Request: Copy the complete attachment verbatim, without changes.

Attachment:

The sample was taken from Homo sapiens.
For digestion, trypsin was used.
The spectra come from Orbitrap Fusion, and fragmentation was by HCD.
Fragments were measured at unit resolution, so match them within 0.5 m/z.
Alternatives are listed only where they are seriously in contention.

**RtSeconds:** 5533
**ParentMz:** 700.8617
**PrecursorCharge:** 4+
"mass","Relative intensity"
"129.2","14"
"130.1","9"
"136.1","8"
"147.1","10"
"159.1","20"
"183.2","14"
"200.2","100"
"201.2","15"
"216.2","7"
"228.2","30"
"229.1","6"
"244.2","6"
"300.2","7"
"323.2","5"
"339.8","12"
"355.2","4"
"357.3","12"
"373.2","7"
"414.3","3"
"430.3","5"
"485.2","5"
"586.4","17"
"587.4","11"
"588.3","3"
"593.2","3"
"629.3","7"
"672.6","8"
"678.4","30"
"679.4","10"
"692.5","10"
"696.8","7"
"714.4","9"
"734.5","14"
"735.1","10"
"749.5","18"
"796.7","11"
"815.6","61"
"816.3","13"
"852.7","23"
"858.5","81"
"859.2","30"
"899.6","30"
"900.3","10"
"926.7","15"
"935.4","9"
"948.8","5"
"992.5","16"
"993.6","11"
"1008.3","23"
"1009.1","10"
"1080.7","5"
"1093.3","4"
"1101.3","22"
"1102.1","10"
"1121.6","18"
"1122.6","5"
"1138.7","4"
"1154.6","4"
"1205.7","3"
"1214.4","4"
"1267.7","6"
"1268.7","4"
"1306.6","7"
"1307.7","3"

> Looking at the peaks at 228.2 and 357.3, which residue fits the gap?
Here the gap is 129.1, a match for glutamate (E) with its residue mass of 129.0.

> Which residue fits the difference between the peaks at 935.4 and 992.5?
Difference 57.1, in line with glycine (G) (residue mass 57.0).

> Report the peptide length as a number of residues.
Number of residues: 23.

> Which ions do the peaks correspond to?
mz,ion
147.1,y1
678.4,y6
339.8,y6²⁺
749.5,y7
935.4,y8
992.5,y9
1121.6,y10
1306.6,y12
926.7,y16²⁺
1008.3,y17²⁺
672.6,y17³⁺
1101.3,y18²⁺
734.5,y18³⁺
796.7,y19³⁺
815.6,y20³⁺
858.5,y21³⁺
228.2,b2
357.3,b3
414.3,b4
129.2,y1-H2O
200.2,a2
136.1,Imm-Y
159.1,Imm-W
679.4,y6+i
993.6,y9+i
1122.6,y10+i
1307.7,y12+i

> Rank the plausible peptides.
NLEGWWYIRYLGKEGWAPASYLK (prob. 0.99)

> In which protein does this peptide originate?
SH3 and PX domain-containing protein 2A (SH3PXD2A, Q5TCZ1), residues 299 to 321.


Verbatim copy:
The sample was taken from Homo sapiens.
For digestion, trypsin was used.
The spectra come from Orbitrap Fusion, and fragmentation was by HCD.
Fragments were measured at unit resolution, so match them within 0.5 m/z.
Alternatives are listed only where they are seriously in contention.

**RtSeconds:** 5533
**ParentMz:** 700.8617
**PrecursorCharge:** 4+
"mass","Relative intensity"
"129.2","14"
"130.1","9"
"136.1","8"
"147.1","10"
"159.1","20"
"183.2","14"
"200.2","100"
"201.2","15"
"216.2","7"
"228.2","30"
"229.1","6"
"244.2","6"
"300.2","7"
"323.2","5"
"339.8","12"
"355.2","4"
"357.3","12"
"373.2","7"
"414.3","3"
"430.3","5"
"485.2","5"
"586.4","17"
"587.4","11"
"588.3","3"
"593.2","3"
"629.3","7"
"672.6","8"
"678.4","30"
"679.4","10"
"692.5","10"
"696.8","7"
"714.4","9"
"734.5","14"
"735.1","10"
"749.5","18"
"796.7","11"
"815.6","61"
"816.3","13"
"852.7","23"
"858.5","81"
"859.2","30"
"899.6","30"
"900.3","10"
"926.7","15"
"935.4","9"
"948.8","5"
"992.5","16"
"993.6","11"
"1008.3","23"
"1009.1","10"
"1080.7","5"
"1093.3","4"
"1101.3","22"
"1102.1","10"
"1121.6","18"
"1122.6","5"
"1138.7","4"
"1154.6","4"
"1205.7","3"
"1214.4","4"
"1267.7","6"
"1268.7","4"
"1306.6","7"
"1307.7","3"

> Looking at the peaks at 228.2 and 357.3, which residue fits the gap?
Here the gap is 129.1, a match for glutamate (E) with its residue mass of 129.0.

> Which residue fits the difference between the peaks at 935.4 and 992.5?
Difference 57.1, in line with glycine (G) (residue mass 57.0).

> Report the peptide length as a number of residues.
Number of residues: 23.

> Which ions do the peaks correspond to?
mz,ion
147.1,y1
678.4,y6
339.8,y6²⁺
749.5,y7
935.4,y8
992.5,y9
1121.6,y10
1306.6,y12
926.7,y16²⁺
1008.3,y17²⁺
672.6,y17³⁺
1101.3,y18²⁺
734.5,y18³⁺
796.7,y19³⁺
815.6,y20³⁺
858.5,y21³⁺
228.2,b2
357.3,b3
414.3,b4
129.2,y1-H2O
200.2,a2
136.1,Imm-Y
159.1,Imm-W
679.4,y6+i
993.6,y9+i
1122.6,y10+i
1307.7,y12+i

> Rank the plausible peptides.
NLEGWWYIRYLGKEGWAPASYLK (prob. 0.99)

> In which protein does this peptide originate?
SH3 and PX domain-containing protein 2A (SH3PXD2A, Q5TCZ1), residues 299 to 321.